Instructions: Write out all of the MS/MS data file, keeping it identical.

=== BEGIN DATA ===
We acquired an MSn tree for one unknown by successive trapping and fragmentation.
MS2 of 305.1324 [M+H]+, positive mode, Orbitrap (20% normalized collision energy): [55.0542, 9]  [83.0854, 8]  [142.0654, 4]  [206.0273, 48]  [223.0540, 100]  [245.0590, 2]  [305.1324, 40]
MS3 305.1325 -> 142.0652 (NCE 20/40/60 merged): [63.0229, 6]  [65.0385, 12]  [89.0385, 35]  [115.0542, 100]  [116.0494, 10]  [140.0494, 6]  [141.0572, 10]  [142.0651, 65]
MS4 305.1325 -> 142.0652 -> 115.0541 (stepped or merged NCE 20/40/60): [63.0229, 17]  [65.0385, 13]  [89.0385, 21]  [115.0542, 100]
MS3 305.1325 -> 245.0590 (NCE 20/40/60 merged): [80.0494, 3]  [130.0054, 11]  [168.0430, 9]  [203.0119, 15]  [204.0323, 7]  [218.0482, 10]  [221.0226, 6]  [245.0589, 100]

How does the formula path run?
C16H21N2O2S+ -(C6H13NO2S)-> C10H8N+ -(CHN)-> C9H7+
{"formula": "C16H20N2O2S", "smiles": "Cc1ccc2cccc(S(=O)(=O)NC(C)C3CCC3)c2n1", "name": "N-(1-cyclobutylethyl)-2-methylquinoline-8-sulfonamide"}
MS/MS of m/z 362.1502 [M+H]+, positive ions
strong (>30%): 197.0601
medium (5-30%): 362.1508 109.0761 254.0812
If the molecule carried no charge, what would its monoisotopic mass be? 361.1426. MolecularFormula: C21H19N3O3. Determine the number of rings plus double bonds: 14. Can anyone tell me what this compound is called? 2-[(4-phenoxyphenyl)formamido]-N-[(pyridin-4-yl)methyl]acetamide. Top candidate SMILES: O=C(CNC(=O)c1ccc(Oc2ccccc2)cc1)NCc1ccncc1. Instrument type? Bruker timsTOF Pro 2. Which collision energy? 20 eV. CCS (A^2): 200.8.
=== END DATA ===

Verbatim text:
We acquired an MSn tree for one unknown by successive trapping and fragmentation.
MS2 of 305.1324 [M+H]+, positive mode, Orbitrap (20% normalized collision energy): [55.0542, 9]  [83.0854, 8]  [142.0654, 4]  [206.0273, 48]  [223.0540, 100]  [245.0590, 2]  [305.1324, 40]
MS3 305.1325 -> 142.0652 (NCE 20/40/60 merged): [63.0229, 6]  [65.0385, 12]  [89.0385, 35]  [115.0542, 100]  [116.0494, 10]  [140.0494, 6]  [141.0572, 10]  [142.0651, 65]
MS4 305.1325 -> 142.0652 -> 115.0541 (stepped or merged NCE 20/40/60): [63.0229, 17]  [65.0385, 13]  [89.0385, 21]  [115.0542, 100]
MS3 305.1325 -> 245.0590 (NCE 20/40/60 merged): [80.0494, 3]  [130.0054, 11]  [168.0430, 9]  [203.0119, 15]  [204.0323, 7]  [218.0482, 10]  [221.0226, 6]  [245.0589, 100]

How does the formula path run?
C16H21N2O2S+ -(C6H13NO2S)-> C10H8N+ -(CHN)-> C9H7+
{"formula": "C16H20N2O2S", "smiles": "Cc1ccc2cccc(S(=O)(=O)NC(C)C3CCC3)c2n1", "name": "N-(1-cyclobutylethyl)-2-methylquinoline-8-sulfonamide"}
MS/MS of m/z 362.1502 [M+H]+, positive ions
strong (>30%): 197.0601
medium (5-30%): 362.1508 109.0761 254.0812
If the molecule carried no charge, what would its monoisotopic mass be? 361.1426. MolecularFormula: C21H19N3O3. Determine the number of rings plus double bonds: 14. Can anyone tell me what this compound is called? 2-[(4-phenoxyphenyl)formamido]-N-[(pyridin-4-yl)methyl]acetamide. Top candidate SMILES: O=C(CNC(=O)c1ccc(Oc2ccccc2)cc1)NCc1ccncc1. Instrument type? Bruker timsTOF Pro 2. Which collision energy? 20 eV. CCS (A^2): 200.8.